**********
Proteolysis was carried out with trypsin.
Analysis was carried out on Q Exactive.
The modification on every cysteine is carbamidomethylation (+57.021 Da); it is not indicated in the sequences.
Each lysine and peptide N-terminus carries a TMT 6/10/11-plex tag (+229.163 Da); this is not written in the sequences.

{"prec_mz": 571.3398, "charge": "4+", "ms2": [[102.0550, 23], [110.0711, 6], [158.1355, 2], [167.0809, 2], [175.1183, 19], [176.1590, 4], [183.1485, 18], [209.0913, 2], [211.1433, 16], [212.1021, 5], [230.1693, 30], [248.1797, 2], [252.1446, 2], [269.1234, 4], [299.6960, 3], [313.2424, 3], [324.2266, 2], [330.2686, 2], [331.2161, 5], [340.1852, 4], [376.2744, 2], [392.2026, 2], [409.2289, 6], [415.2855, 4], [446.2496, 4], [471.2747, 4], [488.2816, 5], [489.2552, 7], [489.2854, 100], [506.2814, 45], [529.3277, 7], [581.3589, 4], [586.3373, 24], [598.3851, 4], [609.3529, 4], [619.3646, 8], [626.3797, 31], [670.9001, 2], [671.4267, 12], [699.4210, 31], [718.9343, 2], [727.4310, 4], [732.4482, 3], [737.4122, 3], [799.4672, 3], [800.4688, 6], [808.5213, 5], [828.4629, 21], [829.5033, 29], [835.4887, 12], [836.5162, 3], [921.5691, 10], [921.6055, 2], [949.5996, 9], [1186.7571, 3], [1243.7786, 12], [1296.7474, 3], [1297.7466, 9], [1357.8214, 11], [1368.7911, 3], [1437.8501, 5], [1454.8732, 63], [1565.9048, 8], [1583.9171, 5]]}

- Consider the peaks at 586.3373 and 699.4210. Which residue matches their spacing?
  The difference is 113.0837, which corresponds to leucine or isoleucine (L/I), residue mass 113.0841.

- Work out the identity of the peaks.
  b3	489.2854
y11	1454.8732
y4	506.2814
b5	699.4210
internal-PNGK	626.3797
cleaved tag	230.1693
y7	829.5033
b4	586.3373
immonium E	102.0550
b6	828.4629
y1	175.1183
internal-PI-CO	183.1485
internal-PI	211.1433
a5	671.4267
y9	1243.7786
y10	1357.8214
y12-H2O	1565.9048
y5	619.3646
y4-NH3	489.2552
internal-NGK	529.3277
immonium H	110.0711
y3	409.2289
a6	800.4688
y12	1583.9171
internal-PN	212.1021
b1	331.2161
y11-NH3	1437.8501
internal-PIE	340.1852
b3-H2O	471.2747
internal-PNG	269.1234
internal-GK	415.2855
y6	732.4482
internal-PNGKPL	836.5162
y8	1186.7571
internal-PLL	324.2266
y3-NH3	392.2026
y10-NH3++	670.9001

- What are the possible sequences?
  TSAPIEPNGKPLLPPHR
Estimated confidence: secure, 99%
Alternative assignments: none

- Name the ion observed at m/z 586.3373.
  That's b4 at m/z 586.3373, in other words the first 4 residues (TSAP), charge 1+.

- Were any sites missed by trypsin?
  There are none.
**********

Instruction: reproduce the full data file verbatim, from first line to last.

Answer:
Proteolysis was carried out with trypsin.
Analysis was carried out on Q Exactive.
The modification on every cysteine is carbamidomethylation (+57.021 Da); it is not indicated in the sequences.
Each lysine and peptide N-terminus carries a TMT 6/10/11-plex tag (+229.163 Da); this is not written in the sequences.

{"prec_mz": 571.3398, "charge": "4+", "ms2": [[102.0550, 23], [110.0711, 6], [158.1355, 2], [167.0809, 2], [175.1183, 19], [176.1590, 4], [183.1485, 18], [209.0913, 2], [211.1433, 16], [212.1021, 5], [230.1693, 30], [248.1797, 2], [252.1446, 2], [269.1234, 4], [299.6960, 3], [313.2424, 3], [324.2266, 2], [330.2686, 2], [331.2161, 5], [340.1852, 4], [376.2744, 2], [392.2026, 2], [409.2289, 6], [415.2855, 4], [446.2496, 4], [471.2747, 4], [488.2816, 5], [489.2552, 7], [489.2854, 100], [506.2814, 45], [529.3277, 7], [581.3589, 4], [586.3373, 24], [598.3851, 4], [609.3529, 4], [619.3646, 8], [626.3797, 31], [670.9001, 2], [671.4267, 12], [699.4210, 31], [718.9343, 2], [727.4310, 4], [732.4482, 3], [737.4122, 3], [799.4672, 3], [800.4688, 6], [808.5213, 5], [828.4629, 21], [829.5033, 29], [835.4887, 12], [836.5162, 3], [921.5691, 10], [921.6055, 2], [949.5996, 9], [1186.7571, 3], [1243.7786, 12], [1296.7474, 3], [1297.7466, 9], [1357.8214, 11], [1368.7911, 3], [1437.8501, 5], [1454.8732, 63], [1565.9048, 8], [1583.9171, 5]]}

- Consider the peaks at 586.3373 and 699.4210. Which residue matches their spacing?
  The difference is 113.0837, which corresponds to leucine or isoleucine (L/I), residue mass 113.0841.

- Work out the identity of the peaks.
  b3	489.2854
y11	1454.8732
y4	506.2814
b5	699.4210
internal-PNGK	626.3797
cleaved tag	230.1693
y7	829.5033
b4	586.3373
immonium E	102.0550
b6	828.4629
y1	175.1183
internal-PI-CO	183.1485
internal-PI	211.1433
a5	671.4267
y9	1243.7786
y10	1357.8214
y12-H2O	1565.9048
y5	619.3646
y4-NH3	489.2552
internal-NGK	529.3277
immonium H	110.0711
y3	409.2289
a6	800.4688
y12	1583.9171
internal-PN	212.1021
b1	331.2161
y11-NH3	1437.8501
internal-PIE	340.1852
b3-H2O	471.2747
internal-PNG	269.1234
internal-GK	415.2855
y6	732.4482
internal-PNGKPL	836.5162
y8	1186.7571
internal-PLL	324.2266
y3-NH3	392.2026
y10-NH3++	670.9001

- What are the possible sequences?
  TSAPIEPNGKPLLPPHR
Estimated confidence: secure, 99%
Alternative assignments: none

- Name the ion observed at m/z 586.3373.
  That's b4 at m/z 586.3373, in other words the first 4 residues (TSAP), charge 1+.

- Were any sites missed by trypsin?
  There are none.